Looking Back: 1958 Willys Jeep FC-170


Whenever one of Mark Stranahan’s two young sons rides in his pickup, the lad’s face becomes unusually serious.

There’s something prepossessing about being surrounded by 19 square feet of glass while sitting aloft over the front wheels. The cab is 79.3 inches tall.

Stranahan’s 1958 Willys Jeep FC-170 is unique. The FC part of the name designates “forward control.” This cab-over-engine design had long been applied to heavy-duty trucks, but Willys brought it to the light-duty market when its Jeep FC-150 compact truck was introduced on Nov. 27, 1956.

“They were narrow, underpowered, unstable and hard to work on,” said Stranahan, an architect in Ann Arbor, Mich. “They rusted. The bed was too short. They were primitive. I can show you some staggering examples.”

The longer and more powerful FC-170 followed on May 20, 1957.

The Jeep brand belonged to the Willys-Overland Co. after the longtime Toledo, Ohio, automaker churned out general-purpose military vehicles during World War II. Willys-Overland merged with Kaiser-Frazer Corp. in 1953, and although Willys passenger cars were phased out, Jeeps continued to be marketed for that make.

Wanting a piece of the growing market for light trucks, the company adapted the Jeep chassis, creating the tall cab and narrow pickup box on the existing mechanical layout. “It was an interesting idea to begin with and quickly proved to be a bad idea,” Stranahan said. “But they stubbornly, doggedly stuck with it.”

FC-series trucks were produced through 1964, but never in large quantities. One source shows 9,796 FC-170 units produced in the first full model year of 1957. They were almost equally divided among regular pickups, stake-bed trucks and cabs sold with bare chassis that were later fitted with dump boxes, wreckers or other utility bodies.

Farmers, service station operators and rural fire and rescue departments were ready customers. While the configuration is nose-heavy — or, as Stranahan puts it, “The center of gravity is ridiculously far forward” — the FC-170 is pretty much unstoppable in snow when four-wheel drive is engaged, making it an excellent plow vehicle.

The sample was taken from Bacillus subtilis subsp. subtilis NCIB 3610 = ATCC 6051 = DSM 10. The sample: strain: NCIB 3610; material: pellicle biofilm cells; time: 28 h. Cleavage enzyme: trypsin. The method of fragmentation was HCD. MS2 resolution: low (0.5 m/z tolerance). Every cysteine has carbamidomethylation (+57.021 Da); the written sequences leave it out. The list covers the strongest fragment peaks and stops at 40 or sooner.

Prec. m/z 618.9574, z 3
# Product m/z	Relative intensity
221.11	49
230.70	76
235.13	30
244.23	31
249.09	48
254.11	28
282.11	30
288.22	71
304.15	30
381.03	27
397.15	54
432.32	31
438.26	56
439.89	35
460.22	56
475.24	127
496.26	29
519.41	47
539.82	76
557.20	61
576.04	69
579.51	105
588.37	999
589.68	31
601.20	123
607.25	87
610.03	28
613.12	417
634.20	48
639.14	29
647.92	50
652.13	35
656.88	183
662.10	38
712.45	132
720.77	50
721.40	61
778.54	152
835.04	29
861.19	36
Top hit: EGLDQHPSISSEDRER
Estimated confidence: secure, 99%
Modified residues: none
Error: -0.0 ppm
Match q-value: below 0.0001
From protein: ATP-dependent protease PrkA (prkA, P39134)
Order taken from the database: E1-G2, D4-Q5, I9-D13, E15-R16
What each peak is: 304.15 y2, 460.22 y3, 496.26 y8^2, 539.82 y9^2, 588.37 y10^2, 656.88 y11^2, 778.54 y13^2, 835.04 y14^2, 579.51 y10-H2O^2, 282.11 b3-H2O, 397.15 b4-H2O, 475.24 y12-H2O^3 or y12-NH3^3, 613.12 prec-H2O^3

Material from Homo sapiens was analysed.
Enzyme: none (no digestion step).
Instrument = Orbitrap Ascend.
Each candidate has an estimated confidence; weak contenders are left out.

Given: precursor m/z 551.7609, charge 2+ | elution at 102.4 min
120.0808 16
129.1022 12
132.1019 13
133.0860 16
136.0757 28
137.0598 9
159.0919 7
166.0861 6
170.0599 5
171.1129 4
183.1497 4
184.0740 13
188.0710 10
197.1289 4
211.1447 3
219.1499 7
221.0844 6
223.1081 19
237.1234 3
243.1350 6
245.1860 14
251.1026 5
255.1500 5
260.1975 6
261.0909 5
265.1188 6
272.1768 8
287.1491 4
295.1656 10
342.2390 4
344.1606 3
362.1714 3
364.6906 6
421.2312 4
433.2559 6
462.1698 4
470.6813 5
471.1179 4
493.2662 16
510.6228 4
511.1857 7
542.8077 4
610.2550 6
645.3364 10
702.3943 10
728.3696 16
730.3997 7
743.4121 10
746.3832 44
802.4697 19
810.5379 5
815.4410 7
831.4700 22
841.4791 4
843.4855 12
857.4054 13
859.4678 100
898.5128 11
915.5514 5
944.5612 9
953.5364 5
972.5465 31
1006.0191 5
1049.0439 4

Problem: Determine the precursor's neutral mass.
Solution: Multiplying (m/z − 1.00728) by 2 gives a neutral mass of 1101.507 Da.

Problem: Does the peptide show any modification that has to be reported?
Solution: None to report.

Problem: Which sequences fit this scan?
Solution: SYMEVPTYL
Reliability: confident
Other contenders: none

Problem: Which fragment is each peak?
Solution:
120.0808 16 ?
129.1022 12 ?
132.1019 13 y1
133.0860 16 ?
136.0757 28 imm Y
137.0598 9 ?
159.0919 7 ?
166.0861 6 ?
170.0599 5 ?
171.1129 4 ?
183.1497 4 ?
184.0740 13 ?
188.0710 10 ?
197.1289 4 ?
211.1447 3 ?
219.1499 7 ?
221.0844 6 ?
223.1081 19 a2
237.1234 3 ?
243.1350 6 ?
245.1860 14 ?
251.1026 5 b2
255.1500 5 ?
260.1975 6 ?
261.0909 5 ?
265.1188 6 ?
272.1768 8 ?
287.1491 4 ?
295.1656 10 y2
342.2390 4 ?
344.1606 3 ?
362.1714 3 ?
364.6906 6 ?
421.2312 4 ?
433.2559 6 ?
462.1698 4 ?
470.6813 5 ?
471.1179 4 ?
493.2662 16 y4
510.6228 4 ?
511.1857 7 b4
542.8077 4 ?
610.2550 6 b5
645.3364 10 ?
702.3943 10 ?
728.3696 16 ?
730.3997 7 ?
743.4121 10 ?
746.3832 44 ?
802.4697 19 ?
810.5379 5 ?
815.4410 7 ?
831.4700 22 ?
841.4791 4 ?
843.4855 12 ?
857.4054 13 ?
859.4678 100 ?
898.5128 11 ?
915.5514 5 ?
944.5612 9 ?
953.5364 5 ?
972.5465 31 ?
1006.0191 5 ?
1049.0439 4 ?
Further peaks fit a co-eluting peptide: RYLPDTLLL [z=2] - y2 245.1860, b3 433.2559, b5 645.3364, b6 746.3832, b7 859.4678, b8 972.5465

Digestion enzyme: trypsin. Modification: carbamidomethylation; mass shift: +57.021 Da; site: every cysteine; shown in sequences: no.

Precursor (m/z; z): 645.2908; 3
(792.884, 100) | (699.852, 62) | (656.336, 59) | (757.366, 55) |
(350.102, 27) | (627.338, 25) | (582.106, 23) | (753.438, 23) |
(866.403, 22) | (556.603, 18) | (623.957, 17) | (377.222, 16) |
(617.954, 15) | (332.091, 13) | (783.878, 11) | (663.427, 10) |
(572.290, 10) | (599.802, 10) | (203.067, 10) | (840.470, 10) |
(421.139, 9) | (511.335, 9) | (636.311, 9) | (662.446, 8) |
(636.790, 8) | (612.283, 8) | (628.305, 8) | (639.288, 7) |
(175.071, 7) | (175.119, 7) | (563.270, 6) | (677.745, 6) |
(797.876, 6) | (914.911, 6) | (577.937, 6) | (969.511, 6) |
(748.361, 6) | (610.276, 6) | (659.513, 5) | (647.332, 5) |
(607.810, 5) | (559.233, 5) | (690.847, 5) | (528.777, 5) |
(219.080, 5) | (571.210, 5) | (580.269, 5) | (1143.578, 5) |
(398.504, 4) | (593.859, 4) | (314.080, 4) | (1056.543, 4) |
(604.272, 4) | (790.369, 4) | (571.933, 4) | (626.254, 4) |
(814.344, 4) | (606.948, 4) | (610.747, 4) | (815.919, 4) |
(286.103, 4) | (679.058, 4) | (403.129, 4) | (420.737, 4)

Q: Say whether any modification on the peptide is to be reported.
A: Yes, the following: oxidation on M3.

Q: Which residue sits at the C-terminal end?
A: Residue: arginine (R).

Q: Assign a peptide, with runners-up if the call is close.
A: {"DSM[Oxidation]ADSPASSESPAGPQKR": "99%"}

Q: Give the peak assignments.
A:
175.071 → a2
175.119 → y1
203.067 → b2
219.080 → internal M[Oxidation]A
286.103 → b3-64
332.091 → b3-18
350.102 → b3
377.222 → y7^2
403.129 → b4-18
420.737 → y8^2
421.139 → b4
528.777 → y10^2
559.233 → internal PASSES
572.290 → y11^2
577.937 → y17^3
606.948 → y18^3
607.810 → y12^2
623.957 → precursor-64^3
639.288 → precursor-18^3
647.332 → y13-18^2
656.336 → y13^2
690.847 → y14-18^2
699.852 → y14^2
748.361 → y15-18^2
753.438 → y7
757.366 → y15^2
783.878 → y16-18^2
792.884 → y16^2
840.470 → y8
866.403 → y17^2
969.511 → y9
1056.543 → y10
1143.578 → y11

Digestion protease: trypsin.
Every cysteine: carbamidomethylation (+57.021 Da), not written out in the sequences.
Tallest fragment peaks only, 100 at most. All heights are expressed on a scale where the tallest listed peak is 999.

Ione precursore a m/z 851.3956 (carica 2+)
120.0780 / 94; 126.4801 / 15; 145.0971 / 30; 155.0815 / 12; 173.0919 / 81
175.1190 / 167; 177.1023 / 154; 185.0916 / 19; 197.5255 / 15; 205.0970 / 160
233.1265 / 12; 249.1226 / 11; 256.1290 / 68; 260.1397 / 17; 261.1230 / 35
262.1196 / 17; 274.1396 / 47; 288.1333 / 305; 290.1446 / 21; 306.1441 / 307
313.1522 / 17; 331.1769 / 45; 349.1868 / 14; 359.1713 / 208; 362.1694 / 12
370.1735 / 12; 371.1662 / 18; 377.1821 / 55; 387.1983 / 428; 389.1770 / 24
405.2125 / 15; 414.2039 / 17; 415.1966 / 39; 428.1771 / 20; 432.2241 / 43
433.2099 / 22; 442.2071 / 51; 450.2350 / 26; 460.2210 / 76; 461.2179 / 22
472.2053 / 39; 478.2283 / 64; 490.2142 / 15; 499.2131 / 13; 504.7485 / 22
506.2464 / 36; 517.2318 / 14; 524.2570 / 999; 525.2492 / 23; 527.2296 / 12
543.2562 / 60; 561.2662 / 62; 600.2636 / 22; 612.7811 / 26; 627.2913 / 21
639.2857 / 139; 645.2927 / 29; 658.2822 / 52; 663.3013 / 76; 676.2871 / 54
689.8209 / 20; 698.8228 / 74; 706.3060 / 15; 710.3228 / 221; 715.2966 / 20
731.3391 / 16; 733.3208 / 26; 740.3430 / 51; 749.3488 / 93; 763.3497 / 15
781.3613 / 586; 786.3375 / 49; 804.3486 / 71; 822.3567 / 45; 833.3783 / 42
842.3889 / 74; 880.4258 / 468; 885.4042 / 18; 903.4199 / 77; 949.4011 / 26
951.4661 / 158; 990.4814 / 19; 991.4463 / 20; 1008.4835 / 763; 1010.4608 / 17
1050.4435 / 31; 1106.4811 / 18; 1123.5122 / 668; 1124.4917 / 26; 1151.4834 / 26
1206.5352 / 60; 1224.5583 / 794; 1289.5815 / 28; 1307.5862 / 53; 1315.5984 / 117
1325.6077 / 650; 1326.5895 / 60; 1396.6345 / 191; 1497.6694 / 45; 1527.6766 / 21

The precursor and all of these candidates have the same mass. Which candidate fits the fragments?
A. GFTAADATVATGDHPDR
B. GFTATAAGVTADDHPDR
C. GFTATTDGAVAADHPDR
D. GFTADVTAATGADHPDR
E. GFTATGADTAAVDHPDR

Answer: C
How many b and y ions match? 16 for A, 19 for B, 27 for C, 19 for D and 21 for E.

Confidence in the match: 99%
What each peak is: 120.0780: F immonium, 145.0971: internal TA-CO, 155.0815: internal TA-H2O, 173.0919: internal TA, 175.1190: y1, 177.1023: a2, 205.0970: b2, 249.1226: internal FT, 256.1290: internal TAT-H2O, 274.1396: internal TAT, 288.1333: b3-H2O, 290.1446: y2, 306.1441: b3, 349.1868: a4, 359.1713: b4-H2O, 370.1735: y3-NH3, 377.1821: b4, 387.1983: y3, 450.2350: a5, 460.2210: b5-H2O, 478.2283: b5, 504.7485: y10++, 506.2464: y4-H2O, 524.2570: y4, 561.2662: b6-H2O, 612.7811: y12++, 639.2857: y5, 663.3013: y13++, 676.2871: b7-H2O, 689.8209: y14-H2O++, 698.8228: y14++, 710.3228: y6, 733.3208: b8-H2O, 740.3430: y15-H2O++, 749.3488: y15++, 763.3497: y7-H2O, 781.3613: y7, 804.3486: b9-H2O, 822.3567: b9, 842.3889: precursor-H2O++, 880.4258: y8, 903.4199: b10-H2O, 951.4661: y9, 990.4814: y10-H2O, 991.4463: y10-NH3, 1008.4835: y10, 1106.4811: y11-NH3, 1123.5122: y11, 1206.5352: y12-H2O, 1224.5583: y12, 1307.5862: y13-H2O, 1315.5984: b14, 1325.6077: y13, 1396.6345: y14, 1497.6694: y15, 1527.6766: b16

Stranahan, whose parents came from the Toledo area, is a Jeep enthusiast from his days growing up in Woody Creek, Colo. “I misspent my youth driving around in Jeeps instead of dating or doing homework,” Stranahan said.

He once drove a Jeep backward over Aspen Mountain in order to win a bet. He claims the ability to work on a Jeep that’s halfway under water. “They have five moving parts, all bigger than your head, and you could build one out of baling wire,” he said.

The FC-170 turned up in an Auto Trader ad placed by an Oklahoma party. Whereas the pickup sold for $2,508 new, Stranahan paid $4,000. He thinks the purchase occurred in 2000.

The truck was shipped to Ann Arbor. Getting his first look at it, Stranahan decided he’d paid “about $3,200 too much. It was worse than I thought.” The body was heavily rusted, and the seller hadn’t mentioned the engine’s broken exhaust manifold. Stranahan spent months in his driveway trying to extract the manifold bolts.

The truck hulked there until eventually finding its way to Rick De Michele, proprietor of Body Alternatives in Milan, about 15 miles south of Ann Arbor. It was the beginning of a multiyear process characterized by what Stranahan calls “scope creep.” In other words, the scope of the project kept expanding.

The restorer of many cars and creator of various custom street rods, De Michele recalls the FC-170 being “pretty trashed. There wasn’t a nut or a screw or a bolt that didn’t need addressing.”

He completely disassembled the FC-170. The manifold bolts came out after patiently heating them with a torch and applying plenty of penetrating oil.

De Michele refashioned the cab by hand, tipping it on its sides, its nose or even standing it on its top while welding in new panels and hammering out the compound curves. The two-tiered, 109-inch cargo bed was reconstituted from three different shorter ones.

“So many bits and pieces had to be hand-fabricated,” De Michele said.

Desert beige and willow green tones were chosen for the paintwork. Of the latter, Stranahan says, “I had this color in mind. It’s almost like the old Forest Service, federal-color truck that they had 50 years ago out West.”

He recalls the day when he first drove his FC-170. “It just was silly. I had one of those silly grins that I couldn’t take off my face,” Stranahan said. The truck glittered in the sun as he played with his new toy. “I felt like I wasn’t able to stay in my adult self because it was fun, and I was excited and smiling.”

The FC-170 came home to northwest Ann Arbor last summer and has since covered about 500 miles. Although he hasn’t entered it in a show, it’s a show-stopper, as evidenced when he comes anywhere near a crowd of people.

Then, his sons’ faces aren’t the only awestruck ones.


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